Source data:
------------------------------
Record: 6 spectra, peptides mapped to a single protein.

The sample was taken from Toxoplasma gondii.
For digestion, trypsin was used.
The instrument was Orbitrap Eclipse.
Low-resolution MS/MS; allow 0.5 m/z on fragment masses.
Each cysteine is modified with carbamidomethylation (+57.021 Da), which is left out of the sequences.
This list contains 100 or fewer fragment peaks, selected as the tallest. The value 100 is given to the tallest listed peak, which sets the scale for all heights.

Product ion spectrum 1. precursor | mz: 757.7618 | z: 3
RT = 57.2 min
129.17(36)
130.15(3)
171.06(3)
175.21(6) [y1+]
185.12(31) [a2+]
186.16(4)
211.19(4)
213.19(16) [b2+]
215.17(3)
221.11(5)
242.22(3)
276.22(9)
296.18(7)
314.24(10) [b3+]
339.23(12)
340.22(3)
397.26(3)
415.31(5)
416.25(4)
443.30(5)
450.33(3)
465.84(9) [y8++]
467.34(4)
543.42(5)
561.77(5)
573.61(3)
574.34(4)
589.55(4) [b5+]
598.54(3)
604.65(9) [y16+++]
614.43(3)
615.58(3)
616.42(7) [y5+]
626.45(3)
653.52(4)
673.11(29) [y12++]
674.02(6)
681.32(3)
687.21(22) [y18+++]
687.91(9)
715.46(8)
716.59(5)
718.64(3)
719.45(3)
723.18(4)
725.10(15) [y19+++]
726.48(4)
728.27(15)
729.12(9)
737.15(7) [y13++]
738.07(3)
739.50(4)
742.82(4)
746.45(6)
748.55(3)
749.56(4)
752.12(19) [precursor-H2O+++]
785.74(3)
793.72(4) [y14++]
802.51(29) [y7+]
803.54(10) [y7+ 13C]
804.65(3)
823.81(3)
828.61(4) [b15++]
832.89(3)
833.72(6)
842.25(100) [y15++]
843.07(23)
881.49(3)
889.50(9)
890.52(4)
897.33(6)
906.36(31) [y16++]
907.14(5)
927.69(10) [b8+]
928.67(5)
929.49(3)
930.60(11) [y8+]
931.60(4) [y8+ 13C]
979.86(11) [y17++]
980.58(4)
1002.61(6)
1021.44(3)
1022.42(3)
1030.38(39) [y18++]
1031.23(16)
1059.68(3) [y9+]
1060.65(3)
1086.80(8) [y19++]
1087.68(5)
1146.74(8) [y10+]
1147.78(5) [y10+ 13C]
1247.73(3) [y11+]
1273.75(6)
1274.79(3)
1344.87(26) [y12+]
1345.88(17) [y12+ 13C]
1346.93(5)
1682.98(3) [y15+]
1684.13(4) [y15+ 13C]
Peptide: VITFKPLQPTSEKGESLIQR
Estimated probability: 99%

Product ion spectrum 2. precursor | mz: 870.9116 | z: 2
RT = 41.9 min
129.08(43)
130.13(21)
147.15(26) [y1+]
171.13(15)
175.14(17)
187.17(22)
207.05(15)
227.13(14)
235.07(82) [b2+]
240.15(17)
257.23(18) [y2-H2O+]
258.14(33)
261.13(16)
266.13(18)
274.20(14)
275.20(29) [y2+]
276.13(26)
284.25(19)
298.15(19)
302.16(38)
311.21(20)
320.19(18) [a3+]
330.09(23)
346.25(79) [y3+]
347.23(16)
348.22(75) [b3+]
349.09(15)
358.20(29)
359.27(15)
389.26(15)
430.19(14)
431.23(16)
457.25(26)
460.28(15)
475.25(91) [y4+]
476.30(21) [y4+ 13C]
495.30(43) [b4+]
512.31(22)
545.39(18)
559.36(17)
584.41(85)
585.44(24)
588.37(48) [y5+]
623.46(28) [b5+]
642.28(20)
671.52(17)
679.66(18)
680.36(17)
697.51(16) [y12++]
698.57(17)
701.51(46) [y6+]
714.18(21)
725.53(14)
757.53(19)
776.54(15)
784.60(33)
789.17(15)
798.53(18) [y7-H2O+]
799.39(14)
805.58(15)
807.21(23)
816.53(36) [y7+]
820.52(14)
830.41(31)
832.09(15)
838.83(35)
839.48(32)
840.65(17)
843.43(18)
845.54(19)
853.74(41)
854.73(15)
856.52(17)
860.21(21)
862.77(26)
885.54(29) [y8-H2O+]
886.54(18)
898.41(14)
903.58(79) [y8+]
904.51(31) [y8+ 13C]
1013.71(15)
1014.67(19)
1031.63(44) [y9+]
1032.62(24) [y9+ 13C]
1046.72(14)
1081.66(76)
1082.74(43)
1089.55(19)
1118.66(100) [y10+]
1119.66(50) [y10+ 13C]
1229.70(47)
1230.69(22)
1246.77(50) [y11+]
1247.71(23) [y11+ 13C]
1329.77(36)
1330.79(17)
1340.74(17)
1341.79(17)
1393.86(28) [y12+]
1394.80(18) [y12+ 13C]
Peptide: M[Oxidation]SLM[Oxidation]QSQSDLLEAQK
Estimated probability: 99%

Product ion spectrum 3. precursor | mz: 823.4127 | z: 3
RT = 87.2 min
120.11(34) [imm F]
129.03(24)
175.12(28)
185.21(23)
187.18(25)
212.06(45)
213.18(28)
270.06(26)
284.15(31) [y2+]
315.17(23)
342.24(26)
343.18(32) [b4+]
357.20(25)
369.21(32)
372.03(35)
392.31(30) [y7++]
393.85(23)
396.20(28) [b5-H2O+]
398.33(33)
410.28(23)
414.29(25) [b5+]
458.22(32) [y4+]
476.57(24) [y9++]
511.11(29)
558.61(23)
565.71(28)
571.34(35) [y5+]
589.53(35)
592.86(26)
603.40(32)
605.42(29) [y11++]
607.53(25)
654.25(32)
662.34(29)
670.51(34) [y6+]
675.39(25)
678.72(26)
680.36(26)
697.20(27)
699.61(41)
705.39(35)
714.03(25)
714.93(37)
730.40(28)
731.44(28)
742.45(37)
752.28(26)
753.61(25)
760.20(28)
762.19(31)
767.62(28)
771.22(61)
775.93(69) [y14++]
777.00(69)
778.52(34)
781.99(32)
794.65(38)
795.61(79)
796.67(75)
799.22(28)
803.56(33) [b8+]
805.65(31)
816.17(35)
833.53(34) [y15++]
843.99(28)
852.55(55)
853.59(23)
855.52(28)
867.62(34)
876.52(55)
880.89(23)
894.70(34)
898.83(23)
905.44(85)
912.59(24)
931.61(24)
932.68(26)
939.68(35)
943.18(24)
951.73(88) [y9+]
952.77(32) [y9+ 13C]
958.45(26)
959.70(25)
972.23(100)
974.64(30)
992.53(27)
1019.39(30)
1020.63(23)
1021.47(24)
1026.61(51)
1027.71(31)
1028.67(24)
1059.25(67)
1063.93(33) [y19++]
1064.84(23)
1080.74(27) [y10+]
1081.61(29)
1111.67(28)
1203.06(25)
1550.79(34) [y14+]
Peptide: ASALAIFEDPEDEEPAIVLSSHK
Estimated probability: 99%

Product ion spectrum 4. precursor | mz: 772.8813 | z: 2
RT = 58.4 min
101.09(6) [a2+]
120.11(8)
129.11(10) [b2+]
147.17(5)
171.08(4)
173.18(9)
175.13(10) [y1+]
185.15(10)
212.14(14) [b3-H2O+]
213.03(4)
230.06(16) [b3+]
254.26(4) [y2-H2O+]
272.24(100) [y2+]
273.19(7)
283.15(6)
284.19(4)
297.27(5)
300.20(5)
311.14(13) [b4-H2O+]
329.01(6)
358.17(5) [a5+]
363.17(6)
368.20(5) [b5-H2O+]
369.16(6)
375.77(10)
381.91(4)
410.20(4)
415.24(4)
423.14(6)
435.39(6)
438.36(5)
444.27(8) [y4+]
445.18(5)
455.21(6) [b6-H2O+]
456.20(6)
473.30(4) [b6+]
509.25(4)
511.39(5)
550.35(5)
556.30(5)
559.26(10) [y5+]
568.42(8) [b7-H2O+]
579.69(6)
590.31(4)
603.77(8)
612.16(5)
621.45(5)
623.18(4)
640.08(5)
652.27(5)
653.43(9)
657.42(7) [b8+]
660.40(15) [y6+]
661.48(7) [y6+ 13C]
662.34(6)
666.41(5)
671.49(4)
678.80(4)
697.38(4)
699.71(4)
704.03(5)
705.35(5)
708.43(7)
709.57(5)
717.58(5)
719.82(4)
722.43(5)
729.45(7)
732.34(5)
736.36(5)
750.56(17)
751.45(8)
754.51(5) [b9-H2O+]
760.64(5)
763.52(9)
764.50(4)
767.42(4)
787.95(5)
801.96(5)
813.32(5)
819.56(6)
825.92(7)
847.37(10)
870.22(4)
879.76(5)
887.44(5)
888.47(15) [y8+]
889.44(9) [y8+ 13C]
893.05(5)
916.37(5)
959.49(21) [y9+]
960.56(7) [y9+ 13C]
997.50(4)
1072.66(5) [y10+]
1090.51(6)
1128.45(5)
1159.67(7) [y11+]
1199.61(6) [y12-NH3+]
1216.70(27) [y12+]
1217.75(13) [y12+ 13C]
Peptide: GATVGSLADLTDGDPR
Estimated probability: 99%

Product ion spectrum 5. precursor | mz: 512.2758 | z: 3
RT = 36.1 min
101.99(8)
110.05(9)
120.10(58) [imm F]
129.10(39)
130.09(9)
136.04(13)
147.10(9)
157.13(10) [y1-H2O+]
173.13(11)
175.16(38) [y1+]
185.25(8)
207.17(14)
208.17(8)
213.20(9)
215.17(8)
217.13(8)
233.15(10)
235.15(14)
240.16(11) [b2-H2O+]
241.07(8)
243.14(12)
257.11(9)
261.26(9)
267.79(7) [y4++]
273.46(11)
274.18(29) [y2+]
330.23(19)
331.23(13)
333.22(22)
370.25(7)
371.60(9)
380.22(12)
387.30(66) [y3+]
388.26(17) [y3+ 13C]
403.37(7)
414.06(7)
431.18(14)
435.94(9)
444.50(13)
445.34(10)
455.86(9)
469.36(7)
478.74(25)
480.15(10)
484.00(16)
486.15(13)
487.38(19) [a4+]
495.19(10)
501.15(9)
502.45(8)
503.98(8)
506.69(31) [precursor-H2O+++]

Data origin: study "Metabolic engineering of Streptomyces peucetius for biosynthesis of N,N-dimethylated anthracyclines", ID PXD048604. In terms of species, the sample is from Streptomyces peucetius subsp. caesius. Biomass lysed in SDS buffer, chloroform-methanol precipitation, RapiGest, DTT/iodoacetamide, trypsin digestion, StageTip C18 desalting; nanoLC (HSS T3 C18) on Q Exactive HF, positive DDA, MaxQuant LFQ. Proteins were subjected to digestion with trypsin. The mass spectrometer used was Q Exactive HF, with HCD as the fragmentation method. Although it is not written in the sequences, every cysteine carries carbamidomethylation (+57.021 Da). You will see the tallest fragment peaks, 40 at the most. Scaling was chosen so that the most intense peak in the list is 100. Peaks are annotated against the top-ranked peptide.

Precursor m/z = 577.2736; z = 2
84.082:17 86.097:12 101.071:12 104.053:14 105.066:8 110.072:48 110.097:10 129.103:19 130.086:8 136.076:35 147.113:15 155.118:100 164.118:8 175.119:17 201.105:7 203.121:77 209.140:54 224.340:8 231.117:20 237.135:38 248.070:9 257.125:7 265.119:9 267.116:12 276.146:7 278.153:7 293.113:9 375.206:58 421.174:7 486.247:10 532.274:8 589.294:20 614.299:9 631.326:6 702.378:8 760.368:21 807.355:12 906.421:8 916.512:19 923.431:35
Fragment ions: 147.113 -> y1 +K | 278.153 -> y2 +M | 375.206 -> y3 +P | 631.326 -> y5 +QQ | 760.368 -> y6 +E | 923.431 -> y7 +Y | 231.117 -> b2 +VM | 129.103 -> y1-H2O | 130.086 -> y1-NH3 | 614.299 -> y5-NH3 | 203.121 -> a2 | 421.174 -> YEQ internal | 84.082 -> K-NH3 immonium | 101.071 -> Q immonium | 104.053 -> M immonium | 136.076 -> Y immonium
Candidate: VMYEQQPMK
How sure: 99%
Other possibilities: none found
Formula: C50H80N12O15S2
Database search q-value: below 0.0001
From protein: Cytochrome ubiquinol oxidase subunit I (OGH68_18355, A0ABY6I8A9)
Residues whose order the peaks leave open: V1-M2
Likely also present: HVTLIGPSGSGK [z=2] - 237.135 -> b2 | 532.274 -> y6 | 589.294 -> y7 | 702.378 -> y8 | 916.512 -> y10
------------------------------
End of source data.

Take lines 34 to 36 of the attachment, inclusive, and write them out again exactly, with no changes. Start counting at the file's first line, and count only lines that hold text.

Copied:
561.77(5)
573.61(3)
574.34(4)